Charities SORP

Application guidance for charity accounting

How the SORP is developed and its place in law


This presentation describes the process for reviewing and changing the Charities Statement of Recommended Practice (SORP) and explain the position of the Charities SORP in law and accounting standards.

The process of reviewing and changing the SORP

The Financial Reporting Council (FRC) is the prescribed body for issuing accounting standards in the UK and Republic of Ireland.  Statements of Recommended Practice (SORPs) are developed to show how these accounting standards are applied to particular specialised industries, including charities. 

The FRC has a policy for developing SORPs and each SORP must have a Statement by the FRC confirming that it does not appear to conflict with any fundamental points of principle in accounting, auditing or actuarial standards. 

Who can develop or review a SORP?

Only bodies that are recognised by the FRC as a SORP-making body can develop or review a SORP.  To keep the SORP in line with legal or FRC requirements, a SORP-making body must update relevant provisions within the SORP when changes in law or FRC standards necessitate this.

Who is the SORP-making body for Charities?

The charity regulators in the UK make up the SORP-making body:

    1. Charity Commission for Northern Ireland
    2. Charity Commission for England and Wales
    3. Office of the Scottish Charity Regulator

The Charities Regulator in the Republic of Ireland is currently an observer to the SORP-making body and can exercise an option to join as a fourth partner later.

The process for development or review of a SORP

Before developing or revising a SORP, the SORP-making body must get approval from the FRC.   The SORP must then be developed or revised in line with the current FRC accounting standard(s) and best practice. 

The SORP must be drafted by the SORP-making body or a properly constituted board or working party of the SORP-making body. 

The SORP development process must ensure effective participation by stakeholders and have sufficient technical support.  The process must include an open consultation and the SORP-making body publishes all responses received to the consultation on its website.

The importance of following the right process

A SORP-making body has to provide evidence that it has followed the correct process when developing or revising a SORP.  This is because the FRC must be satisfied that due process has been followed and that the process was designed to lead to effective participation by stakeholders. 

The FRC will only issue its required Statement on the SORP if it is satisfied that this has taken place and that the SORP does not contain any points of principle that conflict with current FRC standards and practice or undermine the FRC’s broader objectives.

Final steps prior to publication of a new SORP

  1. The FRC carries out a review of the draft SORP in accordance with its governance requirements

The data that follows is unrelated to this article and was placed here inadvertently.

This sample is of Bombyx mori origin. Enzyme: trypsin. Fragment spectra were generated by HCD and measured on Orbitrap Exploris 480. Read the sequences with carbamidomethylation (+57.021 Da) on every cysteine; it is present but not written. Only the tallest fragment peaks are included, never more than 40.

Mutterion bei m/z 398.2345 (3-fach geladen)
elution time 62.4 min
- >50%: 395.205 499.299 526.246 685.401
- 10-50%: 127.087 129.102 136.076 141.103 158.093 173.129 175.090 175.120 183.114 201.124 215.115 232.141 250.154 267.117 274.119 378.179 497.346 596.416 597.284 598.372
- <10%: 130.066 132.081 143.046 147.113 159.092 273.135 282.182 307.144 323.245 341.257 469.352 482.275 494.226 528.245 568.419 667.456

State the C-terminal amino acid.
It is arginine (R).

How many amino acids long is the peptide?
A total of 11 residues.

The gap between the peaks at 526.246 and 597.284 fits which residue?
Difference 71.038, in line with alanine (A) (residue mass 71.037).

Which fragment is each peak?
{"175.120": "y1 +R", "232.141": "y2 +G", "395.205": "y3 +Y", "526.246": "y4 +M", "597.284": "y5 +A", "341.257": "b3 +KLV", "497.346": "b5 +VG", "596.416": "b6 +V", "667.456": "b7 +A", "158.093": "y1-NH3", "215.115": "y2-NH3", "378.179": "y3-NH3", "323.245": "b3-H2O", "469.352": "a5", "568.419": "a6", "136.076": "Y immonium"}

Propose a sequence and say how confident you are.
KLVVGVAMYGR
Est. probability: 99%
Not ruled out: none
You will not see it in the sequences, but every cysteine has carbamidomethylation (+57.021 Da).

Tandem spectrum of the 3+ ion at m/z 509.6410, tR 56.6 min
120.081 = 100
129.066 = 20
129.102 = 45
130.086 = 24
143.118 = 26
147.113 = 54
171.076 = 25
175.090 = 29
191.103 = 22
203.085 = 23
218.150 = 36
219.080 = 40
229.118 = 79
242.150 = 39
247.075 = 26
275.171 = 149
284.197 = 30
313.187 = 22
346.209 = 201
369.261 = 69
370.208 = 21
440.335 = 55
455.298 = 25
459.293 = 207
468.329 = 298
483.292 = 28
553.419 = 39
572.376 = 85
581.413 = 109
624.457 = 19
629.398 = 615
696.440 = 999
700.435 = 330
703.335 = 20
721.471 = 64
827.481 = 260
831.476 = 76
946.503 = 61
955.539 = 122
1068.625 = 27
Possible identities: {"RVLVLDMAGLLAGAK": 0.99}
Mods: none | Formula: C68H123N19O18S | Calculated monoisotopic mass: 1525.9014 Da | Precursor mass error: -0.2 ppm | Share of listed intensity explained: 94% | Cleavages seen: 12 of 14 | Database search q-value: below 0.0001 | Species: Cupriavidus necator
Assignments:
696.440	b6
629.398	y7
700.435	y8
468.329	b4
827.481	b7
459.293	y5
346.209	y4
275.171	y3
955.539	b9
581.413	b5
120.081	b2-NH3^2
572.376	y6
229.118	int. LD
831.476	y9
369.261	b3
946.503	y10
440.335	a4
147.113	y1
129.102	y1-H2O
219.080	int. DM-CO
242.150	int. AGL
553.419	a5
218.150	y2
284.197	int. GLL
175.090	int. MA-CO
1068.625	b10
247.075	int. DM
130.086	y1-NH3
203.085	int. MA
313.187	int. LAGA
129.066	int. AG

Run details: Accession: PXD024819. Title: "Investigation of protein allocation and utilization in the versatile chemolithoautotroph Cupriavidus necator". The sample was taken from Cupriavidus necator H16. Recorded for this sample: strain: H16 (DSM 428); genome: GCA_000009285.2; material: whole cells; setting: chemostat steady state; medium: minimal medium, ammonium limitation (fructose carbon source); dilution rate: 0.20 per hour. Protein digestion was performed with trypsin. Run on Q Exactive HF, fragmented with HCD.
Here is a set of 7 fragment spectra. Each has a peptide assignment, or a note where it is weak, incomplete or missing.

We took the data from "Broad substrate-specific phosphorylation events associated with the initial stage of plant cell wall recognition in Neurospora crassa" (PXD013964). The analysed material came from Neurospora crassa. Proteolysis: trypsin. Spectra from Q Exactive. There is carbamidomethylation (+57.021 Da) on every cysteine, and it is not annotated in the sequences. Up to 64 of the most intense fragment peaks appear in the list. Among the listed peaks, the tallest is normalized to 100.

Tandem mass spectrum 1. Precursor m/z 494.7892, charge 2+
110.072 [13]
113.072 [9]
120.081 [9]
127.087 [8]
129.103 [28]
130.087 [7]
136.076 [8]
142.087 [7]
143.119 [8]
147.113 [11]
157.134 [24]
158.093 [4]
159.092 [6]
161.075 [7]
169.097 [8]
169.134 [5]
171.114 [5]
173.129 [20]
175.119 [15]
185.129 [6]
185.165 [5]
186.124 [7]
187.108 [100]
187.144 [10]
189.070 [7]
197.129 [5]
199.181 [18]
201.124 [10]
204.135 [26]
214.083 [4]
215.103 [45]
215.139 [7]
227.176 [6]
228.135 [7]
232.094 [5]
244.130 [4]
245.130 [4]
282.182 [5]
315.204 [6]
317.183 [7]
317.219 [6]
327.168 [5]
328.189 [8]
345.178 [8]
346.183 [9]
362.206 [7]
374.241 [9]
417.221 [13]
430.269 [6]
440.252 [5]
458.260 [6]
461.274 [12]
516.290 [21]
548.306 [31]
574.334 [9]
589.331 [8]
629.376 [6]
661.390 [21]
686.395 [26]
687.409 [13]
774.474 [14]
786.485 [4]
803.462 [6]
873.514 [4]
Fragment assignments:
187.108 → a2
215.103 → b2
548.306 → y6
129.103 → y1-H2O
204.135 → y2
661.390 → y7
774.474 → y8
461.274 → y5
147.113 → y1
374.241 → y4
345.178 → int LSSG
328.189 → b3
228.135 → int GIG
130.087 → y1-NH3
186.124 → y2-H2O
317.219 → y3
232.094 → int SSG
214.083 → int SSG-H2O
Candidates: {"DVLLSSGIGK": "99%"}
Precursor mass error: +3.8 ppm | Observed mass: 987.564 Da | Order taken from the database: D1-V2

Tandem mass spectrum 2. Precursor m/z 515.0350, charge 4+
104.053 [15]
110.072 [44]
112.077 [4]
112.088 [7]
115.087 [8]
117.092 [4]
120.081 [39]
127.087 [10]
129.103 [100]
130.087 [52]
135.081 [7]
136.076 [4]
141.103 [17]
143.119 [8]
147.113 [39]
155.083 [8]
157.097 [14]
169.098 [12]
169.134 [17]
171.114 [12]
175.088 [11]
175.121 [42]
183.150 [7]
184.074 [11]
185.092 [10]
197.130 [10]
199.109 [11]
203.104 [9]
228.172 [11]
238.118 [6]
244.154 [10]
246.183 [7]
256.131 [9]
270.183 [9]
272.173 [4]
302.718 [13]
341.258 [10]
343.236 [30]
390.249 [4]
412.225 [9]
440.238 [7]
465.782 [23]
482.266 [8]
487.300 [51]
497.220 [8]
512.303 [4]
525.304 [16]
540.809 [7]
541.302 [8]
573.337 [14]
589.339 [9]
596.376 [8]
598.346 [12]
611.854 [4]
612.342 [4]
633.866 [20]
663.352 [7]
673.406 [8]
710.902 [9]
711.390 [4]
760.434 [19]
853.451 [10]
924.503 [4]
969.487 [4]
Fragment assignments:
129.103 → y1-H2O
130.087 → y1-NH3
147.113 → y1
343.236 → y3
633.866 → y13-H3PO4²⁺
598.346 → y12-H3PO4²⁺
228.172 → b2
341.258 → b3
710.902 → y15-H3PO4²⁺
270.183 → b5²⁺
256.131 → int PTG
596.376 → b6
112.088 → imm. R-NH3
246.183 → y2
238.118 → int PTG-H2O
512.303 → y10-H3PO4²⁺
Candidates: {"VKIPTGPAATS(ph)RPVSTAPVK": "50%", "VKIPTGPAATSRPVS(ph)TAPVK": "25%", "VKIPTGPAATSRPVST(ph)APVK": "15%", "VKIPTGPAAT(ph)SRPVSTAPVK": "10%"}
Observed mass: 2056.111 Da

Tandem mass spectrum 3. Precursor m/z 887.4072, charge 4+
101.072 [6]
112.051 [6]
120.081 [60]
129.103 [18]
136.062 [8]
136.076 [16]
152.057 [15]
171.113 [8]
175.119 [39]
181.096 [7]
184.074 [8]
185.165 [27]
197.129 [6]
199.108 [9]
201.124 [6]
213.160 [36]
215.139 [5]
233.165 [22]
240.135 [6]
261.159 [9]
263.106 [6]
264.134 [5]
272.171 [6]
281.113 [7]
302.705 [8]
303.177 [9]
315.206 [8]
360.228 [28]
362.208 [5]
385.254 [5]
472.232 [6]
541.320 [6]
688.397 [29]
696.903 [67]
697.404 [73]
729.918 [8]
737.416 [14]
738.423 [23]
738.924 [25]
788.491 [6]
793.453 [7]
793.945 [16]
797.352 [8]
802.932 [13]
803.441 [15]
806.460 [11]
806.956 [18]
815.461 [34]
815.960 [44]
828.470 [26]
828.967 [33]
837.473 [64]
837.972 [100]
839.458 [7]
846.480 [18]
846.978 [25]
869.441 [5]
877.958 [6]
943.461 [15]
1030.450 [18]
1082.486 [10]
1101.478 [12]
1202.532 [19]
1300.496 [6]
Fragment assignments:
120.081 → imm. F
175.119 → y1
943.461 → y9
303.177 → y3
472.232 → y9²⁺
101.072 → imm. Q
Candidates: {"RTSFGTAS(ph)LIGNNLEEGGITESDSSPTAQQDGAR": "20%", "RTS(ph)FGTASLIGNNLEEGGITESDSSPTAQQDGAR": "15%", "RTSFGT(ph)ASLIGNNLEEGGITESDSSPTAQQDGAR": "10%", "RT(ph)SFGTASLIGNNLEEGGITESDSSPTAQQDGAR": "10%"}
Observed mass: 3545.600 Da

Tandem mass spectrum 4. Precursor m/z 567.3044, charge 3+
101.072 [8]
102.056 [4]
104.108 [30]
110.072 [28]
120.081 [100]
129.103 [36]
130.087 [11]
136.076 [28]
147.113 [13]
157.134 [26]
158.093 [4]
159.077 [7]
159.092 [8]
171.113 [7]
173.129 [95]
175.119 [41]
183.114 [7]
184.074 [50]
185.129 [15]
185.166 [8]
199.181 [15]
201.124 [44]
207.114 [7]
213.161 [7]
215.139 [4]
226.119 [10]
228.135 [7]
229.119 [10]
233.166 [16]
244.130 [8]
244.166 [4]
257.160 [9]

2. The SORP-making body must allow sufficient time for any changes sought by the FRC to be incorporated prior to publication
  3. Following any subsequent changes to the draft SORP, the FRC must decide whether they can issue a Statement on the SORP prior to publication
  4. Once the FRC issues its Statement on the SORP, the SORP can be published

What is the place of the SORP in law and accounting standards?

Charity law

In each charity law jurisdiction, there are separate rules about the preparation of charity accounts.  At the time of preparation of this presentation, the Republic of Ireland, these requirements have not been implemented in regulations as yet.

In terms of charity law, in Scotland, Northern Ireland and England and Wales, there are legal requirements set out in the relevant act and regulations regarding the preparation of accounts.  

Company law

For any charitable company, the reporting requirements of company law must be followed.  The SORP is prepared to be consistent with company law requirements in the UK and the Republic of Ireland but charitable companies also need to ensure any particular requirements that stem from company law are met.  There is a strong presumption that charitable companies will comply with the SORP in order for their accounts to give a true and fair view as required by the applicable company law.

Accounting standards

FRS 102 is the only financial reporting standard that currently applies to the financial statements of charities.  The SORP provides guidance on how to apply this standard and also sets out the content requirements for the Trustees’ Annual Report. The SORP also requires some charity specific accounting presentations and disclosures.

There is a fundamental requirement of accounting standards and company law that financial statements must provide a ‘true and fair’ view of the financial position and financial activities of the reporting entity.  Where charity accounts are prepared in line with the SORP, this requirement will be satisfied. Charitable companies must also ensure that additional reporting requirements that exist in company law are also met to fulfil the true and fair requirement.